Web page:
When we first started out as a company, we did a lot of logo designs for small- to medium-size businesses. We love finding the right mix of visual elements, text, and fonts to represent a brand’s personality . We also know a thing or two about the dos and don’ts of logo colors, and we’ve jotted them down for you:
How many colors should you use? Glad you asked! There are plenty of big brands like Google and eBay that use more than three colors in their logo! Other brands like Apple and Nike keep it simple. The amount of colors you decide to use in your logo is completely up to you and your brand’s personality, but one thing to keep in mind is the printing cost. When you create and print marketing materials like business cards, stationery, folders, post-its, etc., the more colors to send to the printers, the higher the cost.
Gradients add an extra consideration if you choose to adopt a multi-colored logo. There is a bit of controversy among designers as to whether or not to use gradients, but there are some amazing logos that do use them, like Airbnb, who chose to use gradients of blue. While it is visually pleasing and represents their brand personality, it’s probably pretty expensive to print as well. If cost isn’t an issue and you love gradients, this list of logos using gradients will help you navigate whether they can be effective for your brand or not.
If you are going to use two or more colors, use contrasting and complementary colors. What are those, you ask? Allow us to take you back to your elementary school art class. If you look at a color wheel like the one in the photo above, you’ll see the primary colors of red, yellow and blue and all those secondary and tertiary colors in between.
Complementary colors are across from each other on the color wheel. For example, blue and orange are complementary colors. By using the contrast of these colors, the elements of your design will stand out more. Many sports teams use this technique as well: blue and gold, blue and orange, yellow and purple.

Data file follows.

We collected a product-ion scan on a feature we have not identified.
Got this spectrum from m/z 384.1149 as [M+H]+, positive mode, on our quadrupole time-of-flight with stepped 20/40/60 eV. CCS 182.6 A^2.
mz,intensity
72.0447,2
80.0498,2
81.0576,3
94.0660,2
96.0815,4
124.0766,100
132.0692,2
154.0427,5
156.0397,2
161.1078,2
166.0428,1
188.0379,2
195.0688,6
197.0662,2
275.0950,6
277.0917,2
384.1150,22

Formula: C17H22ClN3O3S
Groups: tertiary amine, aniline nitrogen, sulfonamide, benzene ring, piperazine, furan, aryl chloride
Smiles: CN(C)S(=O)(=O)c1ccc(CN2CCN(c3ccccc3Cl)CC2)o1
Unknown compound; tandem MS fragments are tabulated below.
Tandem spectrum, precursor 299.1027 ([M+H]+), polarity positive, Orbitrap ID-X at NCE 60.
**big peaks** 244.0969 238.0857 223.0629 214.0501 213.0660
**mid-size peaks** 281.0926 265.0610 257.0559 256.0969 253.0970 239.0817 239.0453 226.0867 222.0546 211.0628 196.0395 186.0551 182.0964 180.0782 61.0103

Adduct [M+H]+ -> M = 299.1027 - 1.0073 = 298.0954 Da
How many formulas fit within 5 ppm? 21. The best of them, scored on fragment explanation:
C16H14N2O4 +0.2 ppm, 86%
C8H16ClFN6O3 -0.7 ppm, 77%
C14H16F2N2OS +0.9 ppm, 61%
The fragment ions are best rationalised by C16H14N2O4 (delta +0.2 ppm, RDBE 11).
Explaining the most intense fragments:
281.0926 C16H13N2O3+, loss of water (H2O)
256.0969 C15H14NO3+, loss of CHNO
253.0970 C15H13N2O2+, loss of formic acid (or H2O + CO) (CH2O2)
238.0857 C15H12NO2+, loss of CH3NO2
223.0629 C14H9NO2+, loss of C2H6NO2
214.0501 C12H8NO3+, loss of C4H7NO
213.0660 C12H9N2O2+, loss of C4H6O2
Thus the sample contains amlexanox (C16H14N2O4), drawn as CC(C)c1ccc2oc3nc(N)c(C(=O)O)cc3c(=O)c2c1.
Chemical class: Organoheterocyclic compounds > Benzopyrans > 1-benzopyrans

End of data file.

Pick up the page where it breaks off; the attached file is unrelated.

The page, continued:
Be careful not to use a 50/50 ratio, however. If the colors are quite strongly contrasted, equal proportions may overstimulate a viewers’ perception. Instead, choose to use around 70% of one color and 30% of the other, so that there is a clear focus and the two colors don’t cancel each other out.
Take a look at this logo design as an example:
We used complementary shades of yellow and purple, on the opposite end of the color wheel, but we didn’t give them equal screen time. The yellow and white make a solid base for the purple lettering to pop even more.
Remember that you are creating this logo not only to represent your product but also for potential customers to see. According to the Colour Blind Awareness Foundation, one in every eight males and one in every 200 females have some degree of color blindness.
In fact, did you know that Mark Zuckerberg has red-green color blindness? He can’t differentiate between the two, so he chose blue as the color of the Facebook logo because he can see all the shades of blue without a problem.
To combat issues of color blindness in potential customers, remember to use high contrast when using complementary colors, and don’t rely on color as the sole conveyor of information. Rather, keep a healthy mix of visual and text elements to get your information across.